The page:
Campuses:

Cell biology

Monday, September 13, 2010 - 2:15pm - 3:00pm
Dennis Discher (University of Pennsylvania)
Cells make a number of key decisions by actively adhering to a substrate and applying forces. Naive mesenchymal stem cells (MSCs) from human bone marrow will be shown to specify lineage and commit to phenotypes on collagen-coated hydrogels with tissue-level elasticity. Soft matrices that mimic brain appear neurogenic, stiffer matrices that mimic muscle are myogenic, and comparatively rigid matrices that mimic collagenous bone prove osteogenic.
Monday, September 13, 2010 - 10:45am - 11:30am
Hans Othmer (University of Minnesota, Twin Cities)
New techniques in cell and molecular biology have produced huge advances in our
understanding of signal transduction and cellular response in many systems, and
this has led to better cell-level models for problems ranging from biofilm
formation to embryonic development. However, many problems involve very large
numbers of cells, and detailed cell-based descriptions are computationally
prohibitive at present. Thus rational techniques for incorporating cell-level
Wednesday, May 20, 2009 - 1:00pm - 1:40pm
Devarajan Thirumalai (University of Maryland)
The sequence dependent folding landscapes of nucleic acid
hairpins reflect much of the complexity of biomolecular
folding. Recently, mechanical folding trajectories, generated
using single molecule force clamp experiments by attaching
semiflexible polymers to the ends of hairpins have been used to
infer their folding landscapes. Using simulations and theory,
we study the effect of the dynamics of the attached handles on
the RNA free energy profile F(zm), where
zm is the molecular
Wednesday, May 20, 2009 - 4:30pm - 5:10pm
Ravi Radhakrishnan (University of Pennsylvania)
We discuss theoretical and computational methodologies for quantitatively
describing how cell-membrane topologies are actively mediated and
manipulated by intracellular protein assemblies. Such scenarios are
ubiquitous in intracellular trafficking mechanisms, i.e., active transport
mechanisms characterized by vesicle nucleation and budding of the cell
membrane orchestrated by protein-interaction networks. We will describe the
development and application of the kinetic Monte Carlo time-dependent
Sunday, March 3, 2013 - 4:15pm - 4:45pm
Jasmine Foo (University of Minnesota, Twin Cities)
Cancer initiation, progression, and treatment can be described as a complex evolutionary process occurring at the level of cells in the body. Mathematical models of this process can yield useful insights into the mechanisms causing cancer and also suggest possible treatment strategies. In this talk, I will introduce some basic mathematical models of cancer evolution and describe some applications to the design of treatment strategies.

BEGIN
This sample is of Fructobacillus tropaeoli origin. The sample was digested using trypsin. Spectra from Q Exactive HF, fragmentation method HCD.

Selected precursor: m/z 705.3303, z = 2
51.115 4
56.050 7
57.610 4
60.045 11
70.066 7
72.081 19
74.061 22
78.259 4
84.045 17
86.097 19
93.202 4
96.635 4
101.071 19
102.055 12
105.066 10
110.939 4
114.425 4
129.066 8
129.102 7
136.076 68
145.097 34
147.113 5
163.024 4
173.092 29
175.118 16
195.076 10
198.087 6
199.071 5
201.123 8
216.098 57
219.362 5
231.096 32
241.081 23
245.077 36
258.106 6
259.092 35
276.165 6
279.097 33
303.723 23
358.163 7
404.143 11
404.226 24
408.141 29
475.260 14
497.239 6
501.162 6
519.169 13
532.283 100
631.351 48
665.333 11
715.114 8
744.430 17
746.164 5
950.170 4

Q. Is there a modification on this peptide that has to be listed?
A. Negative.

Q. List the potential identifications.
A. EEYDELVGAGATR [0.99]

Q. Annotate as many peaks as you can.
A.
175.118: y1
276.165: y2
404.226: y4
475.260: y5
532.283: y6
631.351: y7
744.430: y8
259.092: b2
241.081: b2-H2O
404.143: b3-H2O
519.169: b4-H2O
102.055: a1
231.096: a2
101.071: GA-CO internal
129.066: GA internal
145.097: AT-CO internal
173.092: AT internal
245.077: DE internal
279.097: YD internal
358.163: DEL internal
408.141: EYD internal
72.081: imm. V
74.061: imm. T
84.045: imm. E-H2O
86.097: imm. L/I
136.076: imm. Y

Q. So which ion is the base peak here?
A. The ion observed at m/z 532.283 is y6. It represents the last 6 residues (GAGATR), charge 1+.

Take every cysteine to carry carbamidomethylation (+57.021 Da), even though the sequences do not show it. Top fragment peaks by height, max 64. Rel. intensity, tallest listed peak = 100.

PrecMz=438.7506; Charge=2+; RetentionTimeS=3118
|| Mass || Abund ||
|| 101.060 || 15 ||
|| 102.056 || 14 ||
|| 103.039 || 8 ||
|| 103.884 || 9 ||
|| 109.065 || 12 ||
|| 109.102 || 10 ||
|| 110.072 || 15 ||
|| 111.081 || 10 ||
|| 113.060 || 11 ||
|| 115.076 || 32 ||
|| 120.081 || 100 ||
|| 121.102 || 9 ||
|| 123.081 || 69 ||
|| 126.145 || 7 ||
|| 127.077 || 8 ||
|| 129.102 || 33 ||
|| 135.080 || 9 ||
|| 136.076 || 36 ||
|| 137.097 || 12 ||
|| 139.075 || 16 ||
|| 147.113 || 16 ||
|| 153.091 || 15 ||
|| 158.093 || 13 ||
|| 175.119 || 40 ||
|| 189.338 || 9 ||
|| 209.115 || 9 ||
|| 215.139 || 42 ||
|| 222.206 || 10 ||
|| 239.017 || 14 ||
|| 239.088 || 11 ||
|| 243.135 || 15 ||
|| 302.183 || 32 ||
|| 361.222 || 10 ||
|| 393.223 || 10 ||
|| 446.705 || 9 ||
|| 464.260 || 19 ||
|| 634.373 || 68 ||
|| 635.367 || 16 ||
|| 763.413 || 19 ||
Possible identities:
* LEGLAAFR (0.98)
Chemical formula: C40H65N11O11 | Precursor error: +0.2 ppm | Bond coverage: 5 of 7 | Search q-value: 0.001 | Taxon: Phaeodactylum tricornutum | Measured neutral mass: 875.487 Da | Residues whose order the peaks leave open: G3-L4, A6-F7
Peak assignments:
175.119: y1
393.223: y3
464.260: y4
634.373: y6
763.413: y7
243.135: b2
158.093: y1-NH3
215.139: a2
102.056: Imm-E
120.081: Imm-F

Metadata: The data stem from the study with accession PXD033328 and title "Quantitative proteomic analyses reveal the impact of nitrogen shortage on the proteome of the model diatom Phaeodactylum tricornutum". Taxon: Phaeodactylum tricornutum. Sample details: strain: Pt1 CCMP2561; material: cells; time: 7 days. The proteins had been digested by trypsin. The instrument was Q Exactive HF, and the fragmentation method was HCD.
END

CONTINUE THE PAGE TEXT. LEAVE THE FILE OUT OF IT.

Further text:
Thursday, May 29, 2008 - 2:00pm - 2:50pm
Cornelius Weijer (University of Dundee)
We investigate the molecular mechanisms by which cells produce and detect
chemotactic signals and translate this information in directed coordinated
movement up or down chemical gradients in the social amoebae Dictyostelium
discoideum, and during gastrulation in the chick embryo.

In Dictyostelium starvation for food induces the aggregation of up to hundreds
of thousands of individual amoebae into a multi-cellular aggregate. During
aggregation the cells differentiate into several distinct celltypes, which sort
Friday, May 30, 2008 - 11:15am - 12:05pm
Philippe Cluzel (University of Chicago)
In recent years, there have been significant efforts to characterize the noise associated with the regulation of intracellular processes. Intrinsic fluctuations are often due to the small number of molecules that govern these processes. However, noise is not always caused by a low number of molecules; the regulatory network itself can cause large fluctuations in the number of signaling molecules.
Wednesday, May 28, 2008 - 2:00pm - 2:50pm
Yu-li Wang (University of Massachusetts Medical School, Worcester Campus)
We have applied new experimental and computational approaches to understand the mechanical events of adherent cells. While the extensive use of flexible substrates has lead to excellent understanding of traction forces, introduction of long polymers into the cytoplasm has started to shed light on weak gradients of forces generated by the cortex. In addition, a top-down mathematical model has been developed to simulate the control circuit that coordinates protrusions and retractions.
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